The workers out at Woolworths sprawling headquarters in Bella Vista feel like they don't see a lot of chief executive Grant O'Brien these days.
Woolies' second profit downgrade in as many months saw O'Brien 'resign' from the top job back in June, just weeks after he spruiked a major turnaround strategy for the troubled retailer.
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Six reasons for Masters' $3 billion fail
How could the masters of Masters, Woolworths and US partner Lowe's, go so spectacularly wrong?
It is a situation analysts and shareholders have referred to as "unhelpful" at best and at worst "bizarre", O'Brien retains his title until July this year when he turns 55 and becomes eligible for the retailer's generous defined benefits pension plan. When O'Brien motors away from Woolies headquarters for the last time, he will be close to $10 million richer courtesy of that pension plan.
Insiders suggest the supermarket's straight-talking chairman Gordon Cairns quietly told O'Brien he didn't need to come in every day. Workers now report he appears absent from the nerve centre of Australia's biggest supermarket chain.
This is strongly denied by Woolworths with a spokeswoman stating that O'Brien was "at work fulfilling his responsibilities to the company as CEO".
"Suggestions that Grant O'Brien has been less than present and available to staff are simply wrong," she said.
Cairns defended the decision to keep O'Brien on the books until the middle of the year at the annual meeting in Sydney, pointing to the chief's close relationship with Bruce Mathieson in liquor and Lowe's, Woolworths' joint venture partner in hardware chain Masters.
Now the axe has finally fallen on the disastrous Masters operation, the pressure is on Cairns to install a new chief and sweep away the vestiges of an aggressive culture.
Rot some time in the making
Bank of America Merrill Lynch analyst David Errington has criticised Woolworths. Photo: Nic Walker
Woolies insiders claim the template was set by former chief Michael Luscombe and his chief financial officer Tom Pockett, who challenged critics of their strategy, targeting individuals including experienced analyst David Errington and hardware consultant Geoff Dart.
Dart, who forecast the huge losses at Masters, was referred to the Australian Competition and Consumer Commission, and they had a "direct line" to Errington's global boss in Bank of America Merrill Lynch's New York offices.
"That was when the arrogance and hubris came into the culture and that was when the seeds of Masters were sown," one analyst says.
"That hubris led Woolworths on the most unbelievable misadventures and it wasn't just Masters ... the state Dick Smith is in today is because Woolworths had it for so long and couldn't do anything with it.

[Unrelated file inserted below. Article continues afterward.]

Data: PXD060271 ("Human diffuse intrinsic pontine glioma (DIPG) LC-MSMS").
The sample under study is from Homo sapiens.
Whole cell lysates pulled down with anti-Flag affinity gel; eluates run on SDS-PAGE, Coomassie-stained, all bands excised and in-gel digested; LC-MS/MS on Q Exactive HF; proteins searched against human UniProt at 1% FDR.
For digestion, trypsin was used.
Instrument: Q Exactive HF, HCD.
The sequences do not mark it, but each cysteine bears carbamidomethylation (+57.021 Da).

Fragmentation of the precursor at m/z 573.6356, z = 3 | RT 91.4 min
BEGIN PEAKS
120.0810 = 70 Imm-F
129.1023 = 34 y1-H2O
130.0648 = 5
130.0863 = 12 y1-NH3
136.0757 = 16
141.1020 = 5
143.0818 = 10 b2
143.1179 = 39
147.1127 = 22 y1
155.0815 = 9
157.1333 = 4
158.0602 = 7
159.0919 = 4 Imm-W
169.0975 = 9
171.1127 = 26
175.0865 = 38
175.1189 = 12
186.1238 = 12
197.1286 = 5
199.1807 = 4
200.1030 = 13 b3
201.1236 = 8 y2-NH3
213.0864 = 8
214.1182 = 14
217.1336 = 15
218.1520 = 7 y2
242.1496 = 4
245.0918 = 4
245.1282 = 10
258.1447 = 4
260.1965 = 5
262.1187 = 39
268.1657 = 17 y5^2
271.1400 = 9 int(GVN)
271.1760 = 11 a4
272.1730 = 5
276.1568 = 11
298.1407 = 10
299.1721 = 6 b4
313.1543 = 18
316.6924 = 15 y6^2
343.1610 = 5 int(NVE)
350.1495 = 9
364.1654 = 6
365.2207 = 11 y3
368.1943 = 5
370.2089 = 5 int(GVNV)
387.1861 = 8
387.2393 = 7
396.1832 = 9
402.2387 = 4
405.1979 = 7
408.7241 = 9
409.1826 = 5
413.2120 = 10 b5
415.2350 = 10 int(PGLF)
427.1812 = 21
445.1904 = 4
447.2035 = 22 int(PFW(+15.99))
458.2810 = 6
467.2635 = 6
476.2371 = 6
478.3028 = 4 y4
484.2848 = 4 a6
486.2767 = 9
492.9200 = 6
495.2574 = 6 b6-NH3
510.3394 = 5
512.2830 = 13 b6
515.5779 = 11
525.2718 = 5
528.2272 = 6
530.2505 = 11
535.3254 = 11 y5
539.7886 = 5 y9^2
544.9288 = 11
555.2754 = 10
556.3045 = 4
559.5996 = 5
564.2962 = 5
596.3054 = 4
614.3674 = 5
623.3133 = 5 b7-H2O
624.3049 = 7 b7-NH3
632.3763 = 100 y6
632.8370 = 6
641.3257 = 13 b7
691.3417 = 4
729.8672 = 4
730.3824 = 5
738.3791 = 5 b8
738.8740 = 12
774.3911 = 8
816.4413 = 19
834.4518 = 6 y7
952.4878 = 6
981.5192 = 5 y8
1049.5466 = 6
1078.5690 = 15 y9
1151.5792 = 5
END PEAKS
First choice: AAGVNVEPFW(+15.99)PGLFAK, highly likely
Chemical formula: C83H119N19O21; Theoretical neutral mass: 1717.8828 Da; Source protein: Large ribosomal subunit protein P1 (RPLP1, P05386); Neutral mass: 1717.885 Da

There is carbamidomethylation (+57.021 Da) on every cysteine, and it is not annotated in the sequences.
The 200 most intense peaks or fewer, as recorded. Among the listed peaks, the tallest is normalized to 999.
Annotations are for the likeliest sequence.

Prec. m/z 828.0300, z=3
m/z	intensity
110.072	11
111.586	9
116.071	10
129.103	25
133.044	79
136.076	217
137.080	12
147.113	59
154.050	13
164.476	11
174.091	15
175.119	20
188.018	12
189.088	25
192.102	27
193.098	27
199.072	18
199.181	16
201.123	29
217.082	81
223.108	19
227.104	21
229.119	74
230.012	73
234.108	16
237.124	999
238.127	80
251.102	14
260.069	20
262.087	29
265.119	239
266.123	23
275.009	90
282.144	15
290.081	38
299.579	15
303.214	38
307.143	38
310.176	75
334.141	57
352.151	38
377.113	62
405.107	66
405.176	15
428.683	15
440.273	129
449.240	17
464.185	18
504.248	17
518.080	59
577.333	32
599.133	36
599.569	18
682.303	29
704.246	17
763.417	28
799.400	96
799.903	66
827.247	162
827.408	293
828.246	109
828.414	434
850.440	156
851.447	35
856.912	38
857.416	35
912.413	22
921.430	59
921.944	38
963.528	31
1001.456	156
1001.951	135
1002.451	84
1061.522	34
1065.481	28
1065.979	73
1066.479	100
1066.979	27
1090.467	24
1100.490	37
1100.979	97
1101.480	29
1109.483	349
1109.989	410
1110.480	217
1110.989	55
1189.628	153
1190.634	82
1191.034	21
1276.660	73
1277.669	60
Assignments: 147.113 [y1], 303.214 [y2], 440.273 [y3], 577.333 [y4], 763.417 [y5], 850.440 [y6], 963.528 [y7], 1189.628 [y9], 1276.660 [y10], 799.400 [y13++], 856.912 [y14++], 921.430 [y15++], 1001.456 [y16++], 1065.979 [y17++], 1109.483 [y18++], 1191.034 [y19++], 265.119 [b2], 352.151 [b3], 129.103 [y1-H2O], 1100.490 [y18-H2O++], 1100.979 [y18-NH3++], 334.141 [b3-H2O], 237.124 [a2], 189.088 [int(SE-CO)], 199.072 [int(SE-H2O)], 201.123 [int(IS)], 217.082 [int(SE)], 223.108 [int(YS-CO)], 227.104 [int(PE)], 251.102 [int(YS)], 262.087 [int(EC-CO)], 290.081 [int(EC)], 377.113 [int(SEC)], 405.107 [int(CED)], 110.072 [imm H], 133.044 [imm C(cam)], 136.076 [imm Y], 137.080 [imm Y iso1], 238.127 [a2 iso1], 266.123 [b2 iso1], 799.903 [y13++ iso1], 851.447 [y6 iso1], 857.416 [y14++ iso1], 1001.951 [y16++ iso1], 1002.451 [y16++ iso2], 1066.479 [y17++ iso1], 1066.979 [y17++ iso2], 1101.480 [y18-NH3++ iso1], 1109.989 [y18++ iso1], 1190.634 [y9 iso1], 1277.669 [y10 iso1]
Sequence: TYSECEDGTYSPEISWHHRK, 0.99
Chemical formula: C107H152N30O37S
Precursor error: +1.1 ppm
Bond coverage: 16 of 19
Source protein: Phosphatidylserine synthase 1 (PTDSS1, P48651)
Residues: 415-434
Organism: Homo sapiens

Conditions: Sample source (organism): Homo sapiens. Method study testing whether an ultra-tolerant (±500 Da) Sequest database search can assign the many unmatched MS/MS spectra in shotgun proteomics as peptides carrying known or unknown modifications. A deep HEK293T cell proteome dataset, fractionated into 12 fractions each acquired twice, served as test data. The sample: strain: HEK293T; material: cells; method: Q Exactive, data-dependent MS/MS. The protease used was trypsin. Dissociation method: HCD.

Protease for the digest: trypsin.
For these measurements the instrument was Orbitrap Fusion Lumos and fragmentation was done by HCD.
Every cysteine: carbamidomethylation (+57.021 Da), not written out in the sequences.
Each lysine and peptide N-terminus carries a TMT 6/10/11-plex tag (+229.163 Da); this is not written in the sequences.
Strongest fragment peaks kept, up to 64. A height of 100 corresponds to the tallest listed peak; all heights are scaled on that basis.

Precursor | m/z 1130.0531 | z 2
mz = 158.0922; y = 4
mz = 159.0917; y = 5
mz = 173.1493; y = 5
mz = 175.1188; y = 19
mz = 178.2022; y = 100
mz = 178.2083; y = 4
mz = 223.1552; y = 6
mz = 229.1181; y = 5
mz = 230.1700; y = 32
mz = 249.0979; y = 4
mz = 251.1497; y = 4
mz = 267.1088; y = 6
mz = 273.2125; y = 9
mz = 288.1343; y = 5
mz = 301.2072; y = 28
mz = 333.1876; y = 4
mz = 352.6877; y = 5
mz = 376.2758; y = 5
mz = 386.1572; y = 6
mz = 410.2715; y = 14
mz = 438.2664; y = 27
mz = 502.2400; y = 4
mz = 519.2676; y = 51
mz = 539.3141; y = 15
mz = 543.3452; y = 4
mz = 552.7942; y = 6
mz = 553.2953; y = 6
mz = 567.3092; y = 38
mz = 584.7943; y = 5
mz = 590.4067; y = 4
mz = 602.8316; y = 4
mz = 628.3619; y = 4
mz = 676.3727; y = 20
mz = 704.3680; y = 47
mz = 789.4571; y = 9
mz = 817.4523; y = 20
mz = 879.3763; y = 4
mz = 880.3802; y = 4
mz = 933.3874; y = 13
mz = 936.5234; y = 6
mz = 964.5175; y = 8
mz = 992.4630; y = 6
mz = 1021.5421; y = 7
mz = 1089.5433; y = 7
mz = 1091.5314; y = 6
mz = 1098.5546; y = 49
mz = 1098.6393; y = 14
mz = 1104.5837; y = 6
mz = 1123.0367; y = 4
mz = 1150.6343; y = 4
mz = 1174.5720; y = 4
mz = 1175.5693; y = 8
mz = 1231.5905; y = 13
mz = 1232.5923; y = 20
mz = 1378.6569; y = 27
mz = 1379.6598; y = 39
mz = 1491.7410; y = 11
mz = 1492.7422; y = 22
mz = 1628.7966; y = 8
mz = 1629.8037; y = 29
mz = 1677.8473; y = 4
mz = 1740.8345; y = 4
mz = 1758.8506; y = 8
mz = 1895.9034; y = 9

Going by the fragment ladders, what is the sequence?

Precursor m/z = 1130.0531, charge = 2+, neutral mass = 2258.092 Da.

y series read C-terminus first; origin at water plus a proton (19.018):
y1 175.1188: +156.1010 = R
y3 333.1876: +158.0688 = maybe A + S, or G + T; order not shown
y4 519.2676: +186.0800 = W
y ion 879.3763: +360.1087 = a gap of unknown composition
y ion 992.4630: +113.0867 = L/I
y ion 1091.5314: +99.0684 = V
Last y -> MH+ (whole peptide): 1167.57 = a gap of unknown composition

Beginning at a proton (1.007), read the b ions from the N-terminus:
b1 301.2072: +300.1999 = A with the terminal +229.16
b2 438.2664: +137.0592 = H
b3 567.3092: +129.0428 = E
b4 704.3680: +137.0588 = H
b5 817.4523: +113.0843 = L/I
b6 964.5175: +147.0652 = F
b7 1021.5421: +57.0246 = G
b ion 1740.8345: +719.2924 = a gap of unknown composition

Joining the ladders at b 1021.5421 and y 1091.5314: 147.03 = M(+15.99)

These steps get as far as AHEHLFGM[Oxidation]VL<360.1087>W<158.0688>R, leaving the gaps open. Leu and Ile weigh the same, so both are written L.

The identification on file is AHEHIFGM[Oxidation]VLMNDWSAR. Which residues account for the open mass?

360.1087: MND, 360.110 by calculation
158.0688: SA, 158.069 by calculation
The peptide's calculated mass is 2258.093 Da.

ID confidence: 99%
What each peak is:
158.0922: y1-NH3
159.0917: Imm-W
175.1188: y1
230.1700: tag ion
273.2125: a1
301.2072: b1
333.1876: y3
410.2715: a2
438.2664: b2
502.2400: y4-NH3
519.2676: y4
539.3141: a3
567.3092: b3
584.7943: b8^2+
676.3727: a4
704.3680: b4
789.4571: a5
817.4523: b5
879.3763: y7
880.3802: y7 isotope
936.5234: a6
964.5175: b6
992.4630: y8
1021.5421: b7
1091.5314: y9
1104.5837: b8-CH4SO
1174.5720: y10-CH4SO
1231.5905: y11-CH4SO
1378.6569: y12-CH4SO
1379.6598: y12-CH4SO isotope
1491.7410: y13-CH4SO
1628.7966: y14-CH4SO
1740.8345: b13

"They let it get to a state where it was just irrelevant."
Supermarkets in super trouble
Illustration: Simon Bosch.
The difficulty for Cairns is O'Brien was part of the team that jacked up grocery prices to offset the mounting losses at Masters and Big W and meet short-term earnings targets that were intrinsically linked to executive pay.
O'Brien lives in shadow of these decisions, says one analyst, and his ongoing presence is at best likely to retard any real cultural change, which will be essential to the revival of the supermarkets.
"If I wanted to create a situation that made a turnaround difficult I would have the outgoing chief in the building," one analyst says.
"You've got this guy, still in the CEO role, who was there when things deteriorated under his watch.
"Cairns could never be as frank about the problems at Woolworths with him around."
Succession not simple
Woolworths food managing director Brad Banducci is seen as a potential candidate. Photo: Louie Douvis
Any new chief must have supermarket experience, one major investor says.
"Cairns hasn't done a bad job but he's not the chief executive officer and I think culture takes a long time to change," he says.
"Turning around the supermarket business will be a 12 to 18-month journey, it's not a quick fix.
"I don't know what shareholders are expecting but it's going to be a bumpy road."
Culture needs to change
Masters stores are too large to generate enough traffic to make a profit, says Geoff Dart. Photo: Glenn Hunt
Dart warned culture had to be the new chief's number one priority. He said the arrogance of the Luscombe years needed to be put to rest and Woolworths needed to get customers excited about the supermarkets business again.
He said "culture would kill strategy every time" and Woolworths' handling of the Masters shutdown pointed to problems.